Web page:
The release occurred on 31 July after a grab weighing 130 pounds fell 40 feet from a fuelling machine, landing on top of a fuel channel in the Magnox reactor. Operators responded by tripping and depressurising the reactor.
Air sampling showed that radioactivity levels in the reactor coolant, carbon dioxide, were abnormally high, and a decision was taken to vent the gas to atmosphere over a two-hour period. A second release was carried out several hours later after radioactivity levels in the coolant were found still to be elevated.
It was only after this operation was completed that Nuclear Electric discovered that the gas release had breached a radioactivity emission limit. The site's authorisation under the Radioactive Substances Act 1993 permits a weekly release of 65 gigabecquerels (GBq) of sulphur 35, but the release in the week of the incident totalled 141GBq.
Nuclear Electric was charged by HM Inspectorate of Pollution with two offences under the 1993 Act. One was a breach of the authorised limit for sulphur 35. The second was a failure to use the "best practicable means" (BPM) to minimise releases to the atmosphere - another requirement of its authorisation.
The BPM requirement was breached on several counts, Amlwch magistrates heard on 4 March. The reactor was blown down without an assessment of the potential consequences. The results of the gas analyses were communicated inadequately to operators, who then failed to interpret them correctly. As a result, the release was carried out by staff who did not know the wind direction or consider the potential environmental effects.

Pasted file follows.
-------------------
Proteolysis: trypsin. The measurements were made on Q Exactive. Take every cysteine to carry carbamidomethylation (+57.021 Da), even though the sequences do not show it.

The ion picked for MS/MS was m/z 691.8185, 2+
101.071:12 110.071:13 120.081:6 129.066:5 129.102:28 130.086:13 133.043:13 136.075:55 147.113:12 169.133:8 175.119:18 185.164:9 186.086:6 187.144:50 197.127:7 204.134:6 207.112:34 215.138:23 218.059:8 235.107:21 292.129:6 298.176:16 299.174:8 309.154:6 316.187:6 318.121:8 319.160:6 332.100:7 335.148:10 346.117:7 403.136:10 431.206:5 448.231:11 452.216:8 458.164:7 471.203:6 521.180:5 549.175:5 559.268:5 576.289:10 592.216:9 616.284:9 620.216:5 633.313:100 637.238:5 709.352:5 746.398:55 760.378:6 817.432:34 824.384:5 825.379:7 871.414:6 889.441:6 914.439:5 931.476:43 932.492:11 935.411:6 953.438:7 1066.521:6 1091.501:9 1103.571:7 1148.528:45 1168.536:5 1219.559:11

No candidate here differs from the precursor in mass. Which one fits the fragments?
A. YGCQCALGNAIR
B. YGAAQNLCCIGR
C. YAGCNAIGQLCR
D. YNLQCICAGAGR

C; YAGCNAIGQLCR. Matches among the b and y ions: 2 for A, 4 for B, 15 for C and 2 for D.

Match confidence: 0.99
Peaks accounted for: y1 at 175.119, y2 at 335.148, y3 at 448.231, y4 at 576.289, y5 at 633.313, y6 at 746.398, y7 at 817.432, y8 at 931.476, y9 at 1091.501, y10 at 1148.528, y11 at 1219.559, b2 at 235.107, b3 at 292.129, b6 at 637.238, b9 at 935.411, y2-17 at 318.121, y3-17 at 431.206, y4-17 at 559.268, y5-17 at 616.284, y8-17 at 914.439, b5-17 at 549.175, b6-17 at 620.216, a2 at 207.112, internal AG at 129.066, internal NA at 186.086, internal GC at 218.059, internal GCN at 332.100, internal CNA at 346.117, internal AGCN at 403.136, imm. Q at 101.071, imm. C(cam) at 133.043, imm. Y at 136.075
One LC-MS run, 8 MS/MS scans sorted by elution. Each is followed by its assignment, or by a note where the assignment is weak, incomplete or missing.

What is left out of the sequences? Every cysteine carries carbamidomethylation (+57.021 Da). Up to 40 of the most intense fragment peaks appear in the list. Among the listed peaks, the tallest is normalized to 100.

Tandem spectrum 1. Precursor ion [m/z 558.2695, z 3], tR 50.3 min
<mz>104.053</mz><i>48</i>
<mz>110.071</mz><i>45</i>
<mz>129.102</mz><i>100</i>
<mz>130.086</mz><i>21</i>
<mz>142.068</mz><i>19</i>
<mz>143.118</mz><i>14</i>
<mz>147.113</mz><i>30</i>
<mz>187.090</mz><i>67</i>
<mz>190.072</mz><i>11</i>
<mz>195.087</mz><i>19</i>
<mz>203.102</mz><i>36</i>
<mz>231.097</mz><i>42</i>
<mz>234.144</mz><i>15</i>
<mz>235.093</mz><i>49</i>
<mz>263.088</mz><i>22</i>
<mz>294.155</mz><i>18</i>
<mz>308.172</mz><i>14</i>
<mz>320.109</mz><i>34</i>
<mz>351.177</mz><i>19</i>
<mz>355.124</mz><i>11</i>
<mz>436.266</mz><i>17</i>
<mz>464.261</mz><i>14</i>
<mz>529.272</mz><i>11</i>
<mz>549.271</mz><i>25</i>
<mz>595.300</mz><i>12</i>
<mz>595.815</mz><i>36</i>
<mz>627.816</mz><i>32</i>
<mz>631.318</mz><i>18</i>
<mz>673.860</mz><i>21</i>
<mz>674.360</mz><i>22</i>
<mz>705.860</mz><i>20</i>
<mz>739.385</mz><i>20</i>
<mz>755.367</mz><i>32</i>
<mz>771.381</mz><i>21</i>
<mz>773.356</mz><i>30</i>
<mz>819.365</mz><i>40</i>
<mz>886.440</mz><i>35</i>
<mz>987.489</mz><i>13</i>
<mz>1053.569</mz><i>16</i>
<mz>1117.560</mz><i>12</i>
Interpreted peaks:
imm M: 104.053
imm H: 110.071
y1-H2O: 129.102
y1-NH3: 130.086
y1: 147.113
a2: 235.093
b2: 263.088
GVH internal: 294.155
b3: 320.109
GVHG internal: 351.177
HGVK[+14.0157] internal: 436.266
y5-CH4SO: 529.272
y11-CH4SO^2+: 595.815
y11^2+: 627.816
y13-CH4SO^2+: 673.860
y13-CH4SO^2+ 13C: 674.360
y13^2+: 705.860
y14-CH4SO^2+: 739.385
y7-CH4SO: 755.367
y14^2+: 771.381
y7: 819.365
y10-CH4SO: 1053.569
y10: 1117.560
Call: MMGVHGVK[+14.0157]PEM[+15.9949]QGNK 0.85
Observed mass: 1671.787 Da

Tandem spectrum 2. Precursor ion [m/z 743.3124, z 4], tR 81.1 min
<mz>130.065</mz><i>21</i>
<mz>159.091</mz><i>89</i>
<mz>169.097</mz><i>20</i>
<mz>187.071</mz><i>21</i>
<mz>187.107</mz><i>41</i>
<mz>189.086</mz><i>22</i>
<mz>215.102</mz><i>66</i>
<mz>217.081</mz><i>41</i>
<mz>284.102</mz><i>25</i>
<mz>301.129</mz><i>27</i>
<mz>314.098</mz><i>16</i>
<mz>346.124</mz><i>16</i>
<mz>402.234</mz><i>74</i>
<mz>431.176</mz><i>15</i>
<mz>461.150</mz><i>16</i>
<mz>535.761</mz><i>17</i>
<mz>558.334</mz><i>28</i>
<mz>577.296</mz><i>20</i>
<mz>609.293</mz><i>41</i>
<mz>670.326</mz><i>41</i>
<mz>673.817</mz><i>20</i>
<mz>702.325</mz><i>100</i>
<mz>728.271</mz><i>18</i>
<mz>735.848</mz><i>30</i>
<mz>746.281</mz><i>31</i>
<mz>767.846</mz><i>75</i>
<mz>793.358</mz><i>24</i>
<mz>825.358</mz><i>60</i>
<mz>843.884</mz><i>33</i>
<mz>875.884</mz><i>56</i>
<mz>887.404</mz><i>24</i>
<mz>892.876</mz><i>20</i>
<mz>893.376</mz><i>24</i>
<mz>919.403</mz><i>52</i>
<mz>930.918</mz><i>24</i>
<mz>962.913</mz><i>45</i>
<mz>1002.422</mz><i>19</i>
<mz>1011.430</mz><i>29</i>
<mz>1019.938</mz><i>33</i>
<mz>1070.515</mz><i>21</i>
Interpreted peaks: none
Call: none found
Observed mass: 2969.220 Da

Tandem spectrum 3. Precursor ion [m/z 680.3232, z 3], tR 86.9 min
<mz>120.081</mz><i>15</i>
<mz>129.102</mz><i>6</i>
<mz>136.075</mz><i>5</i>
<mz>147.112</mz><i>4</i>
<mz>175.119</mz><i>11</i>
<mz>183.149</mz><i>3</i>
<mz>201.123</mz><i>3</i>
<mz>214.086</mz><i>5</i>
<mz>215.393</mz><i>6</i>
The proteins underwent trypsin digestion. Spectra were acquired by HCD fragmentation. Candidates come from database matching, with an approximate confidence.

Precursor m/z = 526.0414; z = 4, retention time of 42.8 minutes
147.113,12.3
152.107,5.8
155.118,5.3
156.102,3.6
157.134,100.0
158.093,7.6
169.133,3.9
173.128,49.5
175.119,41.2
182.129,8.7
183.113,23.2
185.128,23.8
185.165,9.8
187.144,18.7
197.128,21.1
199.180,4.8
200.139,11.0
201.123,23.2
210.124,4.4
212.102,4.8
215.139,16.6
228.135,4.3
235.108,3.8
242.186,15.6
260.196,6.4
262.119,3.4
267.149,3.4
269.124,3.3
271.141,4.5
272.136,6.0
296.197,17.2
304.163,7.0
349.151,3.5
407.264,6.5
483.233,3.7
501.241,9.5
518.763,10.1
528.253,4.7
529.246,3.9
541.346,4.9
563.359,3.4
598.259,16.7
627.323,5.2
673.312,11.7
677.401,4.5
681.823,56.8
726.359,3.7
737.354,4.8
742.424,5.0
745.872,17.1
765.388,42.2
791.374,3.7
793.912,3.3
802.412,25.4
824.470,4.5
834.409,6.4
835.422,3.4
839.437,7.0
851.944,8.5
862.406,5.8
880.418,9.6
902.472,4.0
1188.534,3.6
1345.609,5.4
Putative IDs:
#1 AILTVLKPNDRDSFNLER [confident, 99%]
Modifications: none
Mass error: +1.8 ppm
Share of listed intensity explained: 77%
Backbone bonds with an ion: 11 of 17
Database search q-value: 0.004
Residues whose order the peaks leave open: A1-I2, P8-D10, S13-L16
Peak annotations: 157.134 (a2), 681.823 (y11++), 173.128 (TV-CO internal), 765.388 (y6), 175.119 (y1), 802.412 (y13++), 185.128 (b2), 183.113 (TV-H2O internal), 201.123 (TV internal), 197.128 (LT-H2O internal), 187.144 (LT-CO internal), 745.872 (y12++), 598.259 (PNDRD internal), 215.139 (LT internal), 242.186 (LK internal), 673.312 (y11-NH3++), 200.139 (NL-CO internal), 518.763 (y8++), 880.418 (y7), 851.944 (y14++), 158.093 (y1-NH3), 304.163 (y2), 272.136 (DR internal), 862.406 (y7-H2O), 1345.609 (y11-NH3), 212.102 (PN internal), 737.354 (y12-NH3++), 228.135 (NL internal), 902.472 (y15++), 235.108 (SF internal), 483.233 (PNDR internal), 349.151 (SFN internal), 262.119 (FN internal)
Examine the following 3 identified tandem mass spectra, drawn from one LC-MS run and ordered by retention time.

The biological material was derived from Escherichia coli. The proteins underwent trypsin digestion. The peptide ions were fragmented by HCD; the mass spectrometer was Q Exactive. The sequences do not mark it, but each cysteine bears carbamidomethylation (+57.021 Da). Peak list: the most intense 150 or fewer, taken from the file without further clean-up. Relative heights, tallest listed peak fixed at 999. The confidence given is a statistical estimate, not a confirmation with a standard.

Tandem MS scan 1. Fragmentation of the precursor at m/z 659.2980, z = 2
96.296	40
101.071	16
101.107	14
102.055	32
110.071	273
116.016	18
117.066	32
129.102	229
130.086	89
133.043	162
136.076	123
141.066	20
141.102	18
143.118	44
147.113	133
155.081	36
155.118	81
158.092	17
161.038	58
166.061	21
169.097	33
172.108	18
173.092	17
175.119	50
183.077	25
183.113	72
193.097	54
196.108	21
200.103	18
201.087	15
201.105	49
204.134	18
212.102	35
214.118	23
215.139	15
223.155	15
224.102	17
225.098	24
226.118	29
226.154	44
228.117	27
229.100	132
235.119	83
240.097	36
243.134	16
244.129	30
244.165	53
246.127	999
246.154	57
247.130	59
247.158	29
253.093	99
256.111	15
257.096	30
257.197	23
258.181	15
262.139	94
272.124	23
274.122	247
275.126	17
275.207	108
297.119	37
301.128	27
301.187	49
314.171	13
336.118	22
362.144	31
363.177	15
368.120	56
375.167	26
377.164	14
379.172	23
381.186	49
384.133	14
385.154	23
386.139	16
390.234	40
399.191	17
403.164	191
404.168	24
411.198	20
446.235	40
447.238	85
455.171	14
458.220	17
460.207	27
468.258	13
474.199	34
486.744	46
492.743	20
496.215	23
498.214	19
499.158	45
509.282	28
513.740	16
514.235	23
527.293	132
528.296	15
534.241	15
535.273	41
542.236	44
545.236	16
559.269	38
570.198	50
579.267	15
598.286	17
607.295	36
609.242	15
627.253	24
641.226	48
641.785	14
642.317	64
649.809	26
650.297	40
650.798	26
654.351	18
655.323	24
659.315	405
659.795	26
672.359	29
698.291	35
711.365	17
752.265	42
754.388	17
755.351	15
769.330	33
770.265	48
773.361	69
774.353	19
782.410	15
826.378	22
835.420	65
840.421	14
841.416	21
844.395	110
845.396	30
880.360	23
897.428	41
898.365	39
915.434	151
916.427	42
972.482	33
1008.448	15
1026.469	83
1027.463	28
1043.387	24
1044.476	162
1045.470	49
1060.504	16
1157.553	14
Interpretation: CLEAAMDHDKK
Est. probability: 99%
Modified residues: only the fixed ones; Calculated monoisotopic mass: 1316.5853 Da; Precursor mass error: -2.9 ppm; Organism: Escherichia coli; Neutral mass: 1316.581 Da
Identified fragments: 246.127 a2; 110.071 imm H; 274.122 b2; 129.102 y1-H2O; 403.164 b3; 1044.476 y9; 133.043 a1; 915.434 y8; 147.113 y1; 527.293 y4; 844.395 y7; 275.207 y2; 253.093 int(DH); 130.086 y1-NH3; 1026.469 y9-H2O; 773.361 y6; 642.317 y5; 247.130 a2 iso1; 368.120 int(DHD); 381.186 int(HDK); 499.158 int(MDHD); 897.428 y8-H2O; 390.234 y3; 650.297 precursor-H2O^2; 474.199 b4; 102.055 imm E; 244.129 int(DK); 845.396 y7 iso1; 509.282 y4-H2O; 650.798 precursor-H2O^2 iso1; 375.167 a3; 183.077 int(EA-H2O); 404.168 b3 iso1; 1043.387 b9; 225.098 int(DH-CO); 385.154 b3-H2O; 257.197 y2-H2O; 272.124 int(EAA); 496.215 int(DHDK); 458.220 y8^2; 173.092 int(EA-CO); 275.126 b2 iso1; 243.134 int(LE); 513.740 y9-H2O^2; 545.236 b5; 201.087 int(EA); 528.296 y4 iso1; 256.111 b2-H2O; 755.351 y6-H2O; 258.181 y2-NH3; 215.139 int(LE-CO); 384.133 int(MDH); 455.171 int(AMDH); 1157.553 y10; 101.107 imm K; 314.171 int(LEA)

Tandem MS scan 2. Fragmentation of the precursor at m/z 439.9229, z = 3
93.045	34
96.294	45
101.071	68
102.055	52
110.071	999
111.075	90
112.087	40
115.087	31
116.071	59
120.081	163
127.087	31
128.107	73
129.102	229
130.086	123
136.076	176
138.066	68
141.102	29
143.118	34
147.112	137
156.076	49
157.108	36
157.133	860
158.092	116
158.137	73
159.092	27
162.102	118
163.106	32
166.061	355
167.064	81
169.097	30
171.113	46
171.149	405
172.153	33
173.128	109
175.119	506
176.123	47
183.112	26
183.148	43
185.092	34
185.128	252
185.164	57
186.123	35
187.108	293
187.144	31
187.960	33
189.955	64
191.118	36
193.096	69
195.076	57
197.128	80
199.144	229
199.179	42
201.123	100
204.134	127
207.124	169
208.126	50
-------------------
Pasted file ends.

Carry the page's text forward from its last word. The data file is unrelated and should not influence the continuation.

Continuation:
HMIP also argued that the company had failed to learn the lessons of an incident in 1990. This had indicated that the release could have been reduced substantially by cooling the reactor slowly at full pressure and isolating two items of equipment which acted as sources of sulphur 35 when the pressure was reduced.
Before the hearing on 4 March, Nuclear Electric attempted to plea bargain its way out of the BPM charge by promising to plead guilty to the breach of the authorised limit for sulphur 35. The move was rejected by HMIP, and at the hearing the company pleaded guilty of both offences. Fines of £16,000 for breaching the limit and £18,000 for failing to use BPM - both close to the statutory maximum of £20,000 available to magistrates - were imposed, and the court also awarded HMIP its full costs of £20,170.
HMIP believes that the outcome has vindicated the use of dual conditions - numerical release limits and the general requirement to use BPM - in authorisations for nuclear plant.
Both were inserted for the first time in Wylfa's authorisation in 1992, some 20 years after the station came into operation, and without this change the current prosecution would have been difficult, if not impossible, to bring.